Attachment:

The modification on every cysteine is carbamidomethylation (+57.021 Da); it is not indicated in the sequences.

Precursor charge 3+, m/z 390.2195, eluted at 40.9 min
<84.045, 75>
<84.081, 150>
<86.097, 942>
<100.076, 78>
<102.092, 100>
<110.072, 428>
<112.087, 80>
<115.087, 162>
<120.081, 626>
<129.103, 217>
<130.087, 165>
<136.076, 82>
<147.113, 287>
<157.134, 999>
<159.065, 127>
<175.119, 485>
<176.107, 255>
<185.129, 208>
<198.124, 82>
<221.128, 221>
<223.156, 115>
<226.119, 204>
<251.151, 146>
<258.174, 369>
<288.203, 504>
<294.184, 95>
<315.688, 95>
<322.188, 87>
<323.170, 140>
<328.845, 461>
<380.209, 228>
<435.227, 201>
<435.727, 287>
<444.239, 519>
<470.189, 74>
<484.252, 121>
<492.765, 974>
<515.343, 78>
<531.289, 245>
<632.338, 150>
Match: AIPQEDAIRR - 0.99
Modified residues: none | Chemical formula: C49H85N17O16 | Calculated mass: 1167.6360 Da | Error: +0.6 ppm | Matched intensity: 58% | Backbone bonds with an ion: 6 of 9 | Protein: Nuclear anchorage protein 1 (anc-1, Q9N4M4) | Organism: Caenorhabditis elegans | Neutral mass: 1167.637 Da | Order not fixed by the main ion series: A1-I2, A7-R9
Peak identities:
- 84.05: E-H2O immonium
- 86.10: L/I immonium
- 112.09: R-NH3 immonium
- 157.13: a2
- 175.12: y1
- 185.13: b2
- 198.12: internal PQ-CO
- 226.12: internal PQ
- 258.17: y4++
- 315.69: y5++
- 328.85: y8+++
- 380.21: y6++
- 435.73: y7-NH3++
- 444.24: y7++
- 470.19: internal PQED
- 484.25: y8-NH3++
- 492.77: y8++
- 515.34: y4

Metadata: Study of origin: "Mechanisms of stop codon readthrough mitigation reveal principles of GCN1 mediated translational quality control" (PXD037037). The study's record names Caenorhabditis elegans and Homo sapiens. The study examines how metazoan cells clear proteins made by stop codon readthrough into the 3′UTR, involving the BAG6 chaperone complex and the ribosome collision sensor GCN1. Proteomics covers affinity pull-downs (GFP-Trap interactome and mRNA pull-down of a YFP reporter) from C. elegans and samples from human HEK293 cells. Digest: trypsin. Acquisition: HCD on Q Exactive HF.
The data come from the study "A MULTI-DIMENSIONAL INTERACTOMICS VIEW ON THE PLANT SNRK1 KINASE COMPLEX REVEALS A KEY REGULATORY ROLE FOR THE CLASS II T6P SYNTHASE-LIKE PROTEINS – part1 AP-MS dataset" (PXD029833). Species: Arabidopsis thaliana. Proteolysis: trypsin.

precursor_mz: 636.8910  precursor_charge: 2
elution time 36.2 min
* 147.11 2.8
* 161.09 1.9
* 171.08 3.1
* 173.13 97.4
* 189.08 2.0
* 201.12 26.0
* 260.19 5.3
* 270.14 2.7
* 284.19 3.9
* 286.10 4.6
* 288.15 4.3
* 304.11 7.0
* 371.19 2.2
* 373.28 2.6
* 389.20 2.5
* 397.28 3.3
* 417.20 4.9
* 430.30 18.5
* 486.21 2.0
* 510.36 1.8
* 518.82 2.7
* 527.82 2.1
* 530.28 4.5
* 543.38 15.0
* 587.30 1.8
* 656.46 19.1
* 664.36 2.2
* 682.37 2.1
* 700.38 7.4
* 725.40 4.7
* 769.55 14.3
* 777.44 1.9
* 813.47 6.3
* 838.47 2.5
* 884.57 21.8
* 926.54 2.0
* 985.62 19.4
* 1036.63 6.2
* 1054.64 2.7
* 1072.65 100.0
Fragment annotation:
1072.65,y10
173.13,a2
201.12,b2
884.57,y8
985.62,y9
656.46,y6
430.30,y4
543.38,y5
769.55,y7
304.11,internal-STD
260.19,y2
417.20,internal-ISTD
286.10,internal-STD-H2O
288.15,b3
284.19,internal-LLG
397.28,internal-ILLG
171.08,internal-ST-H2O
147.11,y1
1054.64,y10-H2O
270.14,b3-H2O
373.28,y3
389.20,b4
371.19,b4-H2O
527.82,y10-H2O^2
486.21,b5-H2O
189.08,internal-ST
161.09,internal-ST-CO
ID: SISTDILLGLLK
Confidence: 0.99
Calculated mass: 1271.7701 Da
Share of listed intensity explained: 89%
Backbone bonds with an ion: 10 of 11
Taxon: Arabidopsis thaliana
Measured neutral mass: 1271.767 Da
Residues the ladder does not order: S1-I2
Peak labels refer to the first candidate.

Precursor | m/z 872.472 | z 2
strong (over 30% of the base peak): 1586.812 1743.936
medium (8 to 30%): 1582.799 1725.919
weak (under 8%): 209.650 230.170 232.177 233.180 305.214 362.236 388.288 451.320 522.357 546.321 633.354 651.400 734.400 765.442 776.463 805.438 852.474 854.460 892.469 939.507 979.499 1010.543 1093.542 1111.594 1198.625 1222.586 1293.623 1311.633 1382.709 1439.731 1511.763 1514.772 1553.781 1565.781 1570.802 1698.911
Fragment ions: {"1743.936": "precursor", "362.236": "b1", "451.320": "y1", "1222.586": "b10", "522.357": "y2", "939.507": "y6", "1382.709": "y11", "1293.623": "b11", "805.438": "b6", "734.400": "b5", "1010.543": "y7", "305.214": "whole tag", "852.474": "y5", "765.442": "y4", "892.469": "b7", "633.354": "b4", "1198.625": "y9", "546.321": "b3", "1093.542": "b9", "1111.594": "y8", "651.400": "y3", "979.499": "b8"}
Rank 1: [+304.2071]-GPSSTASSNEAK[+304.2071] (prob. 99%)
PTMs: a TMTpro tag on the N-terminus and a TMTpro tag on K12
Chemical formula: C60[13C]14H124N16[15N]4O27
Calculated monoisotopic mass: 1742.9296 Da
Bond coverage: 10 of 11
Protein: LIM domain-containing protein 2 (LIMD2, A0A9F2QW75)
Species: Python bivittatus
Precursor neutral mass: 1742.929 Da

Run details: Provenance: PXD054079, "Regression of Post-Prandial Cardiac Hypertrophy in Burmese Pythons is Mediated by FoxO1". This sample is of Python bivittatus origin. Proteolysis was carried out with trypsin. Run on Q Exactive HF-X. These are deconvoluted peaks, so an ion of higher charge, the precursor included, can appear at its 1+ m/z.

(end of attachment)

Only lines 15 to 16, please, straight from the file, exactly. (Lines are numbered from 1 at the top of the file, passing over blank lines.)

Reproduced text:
<147.113, 287>
<157.134, 999>